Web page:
Photos by Elaine Poggi at the Hannibal Regional Hospital in Missouri. Courtesy of the Foundation for Photo/Art in Hospitals.
The researchers wanted to see how these findings related to whether the work was abstract or figurative. In a second case study, Nielsen took poster reproductions of 10 works of art—by artists including Mark Rothko, Josef Albers, Kazimir Severinovich Malevich—and put them in patients’ rooms. She also covered up the names of the artists.
Over the course of around a month, she spoke with 68 patients, asking them general questions about the space and if they liked it. The case study revealed that abstract paintings can inspire positive thinking about a hospital space and emotional contemplation on a personal level in ways that are slightly different than the effects of figurative works. Overall, however, patients had positive reactions to the artworks, regardless of the style.
“Art and well-being was not significantly related to the artwork being figurative or abstract,” wrote Nielsen and Mullins in their paper on the study. “The notion that the ambiguity of abstract art generally leads to stressful effects was thus called into question by these findings.”
Patients enjoyed having art in their rooms and were all compelled to discuss it with Nielsen, without being prompted. Many patients reported that the abstract works provided something to focus on that inspired deeper self-contemplation and that it relaxed them on an existential level. It also provided a subject of conversation with others, beyond their illness.
This is significant because, as Nielsen pointed out, individual identities are neutralized in a hospital. Everyone is given the same clothes, and individuals are spoken about in terms of their symptoms or treatment. The art, both abstract and figurative, seemed to counteract this by prompting thinking beyond patients’ immediate state. According to Nielsen, patients also noted that the mere presence of the works inspired confidence that the hospital was well cared-for, leading them to expect a high level of care while staying there.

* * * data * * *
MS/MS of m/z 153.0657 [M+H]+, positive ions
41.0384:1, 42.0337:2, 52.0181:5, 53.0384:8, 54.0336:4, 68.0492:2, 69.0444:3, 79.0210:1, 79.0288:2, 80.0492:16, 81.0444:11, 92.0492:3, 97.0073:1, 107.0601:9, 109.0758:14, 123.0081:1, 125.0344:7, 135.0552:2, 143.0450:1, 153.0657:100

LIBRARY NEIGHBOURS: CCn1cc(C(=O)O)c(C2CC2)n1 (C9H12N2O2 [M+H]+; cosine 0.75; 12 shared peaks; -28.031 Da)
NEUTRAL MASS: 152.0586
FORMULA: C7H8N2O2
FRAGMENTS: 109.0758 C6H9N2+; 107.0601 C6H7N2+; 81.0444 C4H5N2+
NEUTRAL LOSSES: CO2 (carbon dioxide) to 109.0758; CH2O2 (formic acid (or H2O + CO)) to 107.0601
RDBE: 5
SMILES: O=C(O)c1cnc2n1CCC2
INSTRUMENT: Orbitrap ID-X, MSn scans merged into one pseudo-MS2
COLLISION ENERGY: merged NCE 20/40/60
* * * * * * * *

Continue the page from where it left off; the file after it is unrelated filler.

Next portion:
Of the 10 works, only one was figurative (a Claude Monet wheat field). The case study revealed that the figurative painting did bring the benefits psychologists would expect. Patients experienced positive thoughts and feelings after viewing the figurative image. One patient was reminded of a summer house. But “it also stopped there in a way,” said Nielsen. “The abstract art opened up several more layers.”
Even a Jackson Pollock with dark colors that Nielsen was wary of including in the study provoked contemplation; patients recounted how looking at it allowed them to collect their thoughts. A psychophysiological study conducted at Aalborg University Copenhagen provided some quantitative support to the qualitative findings. The researchers tracked eye movements and the heart rate of 30 subjects who were shown the 10 posters from the hospitals, as well as 40 other works on a screen. The results suggest that looking at abstract art was relaxing, though Nielsen noted that researchers didn’t look for a causal connection.
More research must be done on the connection between artwork and medical recovery in hospitals. But for now, if you are hospitalized, it’s better to be looking at a painting than a blank wall.
Stefan Sagmeister: What is Happiness